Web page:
The criminal trial of Ross Ulbricht, the man alleged to be the “Dread Pirate Roberts” who started the darknet’s Silk Road website, is coming up soon. As might be expected, the prosecution in the case are engaging in shady tactics, such as not permitting the jury to hear about Ross’s own political views.
The website was started with a driving motivation of creating a free marketplace for people to use to exchange peacefully. If Ross shares this view, why is this not a relevant fact? How can there be a fair trial if the jury is not permitted to hear any evidence concerning the possible motivation of the accused?
It cannot be. Accessing the thinking of the accused, one might suppose, is absolutely critical for the jury to decide a case. If the jury has no clue about the whole of the circumstances here, it is not being given the full picture.
So the question becomes: why is the prosecution doing this? It’s because the government doesn’t want jurors to have any real skepticism concerning the laws themselves, even though drug laws themselves are under fire from informed intellectuals and voters all over the entire country.
Based on his writings, it’s pretty clear that Ross is a libertarian, which is to say that he believes that in a society that aspires to be free, mutually beneficial trades of all sorts should not be subjected to criminal prosecution. Generally speaking, this is a theory of politics that is at the heart of the American experiment in self government. That his views in this regard are being excluded from the proceedings is very telling, and wrong.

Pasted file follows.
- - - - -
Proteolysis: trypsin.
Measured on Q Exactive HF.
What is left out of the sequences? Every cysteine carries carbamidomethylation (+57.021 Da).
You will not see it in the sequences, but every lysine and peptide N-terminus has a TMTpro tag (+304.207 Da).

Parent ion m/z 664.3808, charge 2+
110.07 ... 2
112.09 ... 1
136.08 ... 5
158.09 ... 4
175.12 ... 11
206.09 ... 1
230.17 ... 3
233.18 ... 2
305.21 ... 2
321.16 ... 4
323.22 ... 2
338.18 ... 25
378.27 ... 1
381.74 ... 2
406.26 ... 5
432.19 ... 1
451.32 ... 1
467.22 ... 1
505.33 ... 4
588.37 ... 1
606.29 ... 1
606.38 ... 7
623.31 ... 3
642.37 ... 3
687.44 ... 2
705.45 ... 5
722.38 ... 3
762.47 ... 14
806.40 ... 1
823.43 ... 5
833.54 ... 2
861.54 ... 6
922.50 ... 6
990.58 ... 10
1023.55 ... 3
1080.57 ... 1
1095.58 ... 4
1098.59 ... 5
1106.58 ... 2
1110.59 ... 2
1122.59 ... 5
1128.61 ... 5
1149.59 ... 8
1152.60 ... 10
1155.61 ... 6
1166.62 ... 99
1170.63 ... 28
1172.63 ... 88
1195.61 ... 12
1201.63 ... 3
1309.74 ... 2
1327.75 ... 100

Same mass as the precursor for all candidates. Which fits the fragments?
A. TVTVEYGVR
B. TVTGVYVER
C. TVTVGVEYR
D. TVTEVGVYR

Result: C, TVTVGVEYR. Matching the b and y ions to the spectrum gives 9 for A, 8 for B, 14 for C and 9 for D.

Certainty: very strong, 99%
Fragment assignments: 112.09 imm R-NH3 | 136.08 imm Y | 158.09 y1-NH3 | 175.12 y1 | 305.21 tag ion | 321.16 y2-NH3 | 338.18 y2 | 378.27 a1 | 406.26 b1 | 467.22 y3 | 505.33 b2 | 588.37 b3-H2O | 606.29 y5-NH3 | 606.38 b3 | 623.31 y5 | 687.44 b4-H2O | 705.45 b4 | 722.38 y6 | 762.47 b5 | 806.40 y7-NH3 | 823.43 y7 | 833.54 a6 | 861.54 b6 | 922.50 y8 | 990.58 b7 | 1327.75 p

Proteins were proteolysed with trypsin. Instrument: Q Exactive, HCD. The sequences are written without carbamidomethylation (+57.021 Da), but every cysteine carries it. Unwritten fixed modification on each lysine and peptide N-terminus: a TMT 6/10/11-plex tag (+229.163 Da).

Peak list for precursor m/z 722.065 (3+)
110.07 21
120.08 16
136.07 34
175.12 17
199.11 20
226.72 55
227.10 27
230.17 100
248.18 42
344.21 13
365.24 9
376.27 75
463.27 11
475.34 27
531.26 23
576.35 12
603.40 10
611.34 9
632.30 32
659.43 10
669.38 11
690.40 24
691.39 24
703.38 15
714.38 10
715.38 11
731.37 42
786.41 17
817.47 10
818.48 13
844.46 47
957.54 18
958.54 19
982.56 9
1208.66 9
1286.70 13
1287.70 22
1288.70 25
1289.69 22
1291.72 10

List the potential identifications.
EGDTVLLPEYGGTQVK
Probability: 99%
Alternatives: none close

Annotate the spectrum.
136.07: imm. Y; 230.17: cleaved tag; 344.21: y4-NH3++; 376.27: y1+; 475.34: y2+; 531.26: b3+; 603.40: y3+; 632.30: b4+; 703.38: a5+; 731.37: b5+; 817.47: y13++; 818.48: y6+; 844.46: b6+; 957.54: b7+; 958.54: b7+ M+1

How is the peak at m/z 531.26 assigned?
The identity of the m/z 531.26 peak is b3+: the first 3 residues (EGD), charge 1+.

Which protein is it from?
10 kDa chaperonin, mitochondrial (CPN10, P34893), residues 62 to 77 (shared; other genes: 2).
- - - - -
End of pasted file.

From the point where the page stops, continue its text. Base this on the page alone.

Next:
Here is a sample of the prosecutions’s request:
In other words, the prosecution fears that the jury will consider the case and decide that there is something fundamentally wrong with the drug laws. If that is true, even if Ross is guilty of the charges, he should still be considered innocent in a larger sense. There is nothing historically unprecedented about this approach. Indeed, there is massive documentary evidence that a major purpose of trial by jury is precisely so that the law as well as the accused can be accessed by regular citizens. This is an important and essential check on government power.
In recent years, cases in which jurors have declined to convict are growing. This reality is driving forward the reform efforts of many laws over drugs (1 2 3 4 5), firearms (1 2), free speech (1 2 3), raw milk (1 2), peace activism (1 2), and many other cases (1 2 3 4 5).
It’s part of a trend that is actually effective in limiting government power. It is succeeding where elections, legislative battles, and public protests are not. The jury is a rare case in our system where the people do have a modicum of political freedom to have some say about the system under which they live. If the jury comes back with a non guilty verdict, there is no recourse left to the prosecution.
All credit goes out to the Fully Informed Jury Association for its thankless activism in educating potential jurors about their rights. Judges and prosecuting attorneys certainly aren’t doing it. Their work has been a critical if unheralded tool in the ongoing efforts to do something about out of control government power.